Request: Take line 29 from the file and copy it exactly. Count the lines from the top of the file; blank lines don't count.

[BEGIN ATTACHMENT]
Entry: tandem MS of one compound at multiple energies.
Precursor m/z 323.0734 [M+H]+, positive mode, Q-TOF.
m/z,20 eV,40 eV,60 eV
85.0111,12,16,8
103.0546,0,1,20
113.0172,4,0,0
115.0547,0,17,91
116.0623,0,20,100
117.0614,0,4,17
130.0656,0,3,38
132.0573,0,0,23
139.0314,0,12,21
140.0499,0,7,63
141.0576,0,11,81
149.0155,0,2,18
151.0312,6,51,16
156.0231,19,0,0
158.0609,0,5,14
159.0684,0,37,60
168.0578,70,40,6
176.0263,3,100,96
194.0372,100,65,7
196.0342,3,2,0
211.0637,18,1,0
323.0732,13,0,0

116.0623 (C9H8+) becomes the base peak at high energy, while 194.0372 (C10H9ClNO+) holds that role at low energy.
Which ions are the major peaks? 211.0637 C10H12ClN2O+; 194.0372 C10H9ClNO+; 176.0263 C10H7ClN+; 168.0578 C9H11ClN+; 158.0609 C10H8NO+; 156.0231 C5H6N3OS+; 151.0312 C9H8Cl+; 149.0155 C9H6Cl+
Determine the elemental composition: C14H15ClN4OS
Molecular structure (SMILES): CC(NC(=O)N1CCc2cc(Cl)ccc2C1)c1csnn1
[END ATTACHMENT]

Molecular structure (SMILES): CC(NC(=O)N1CCc2cc(Cl)ccc2C1)c1csnn1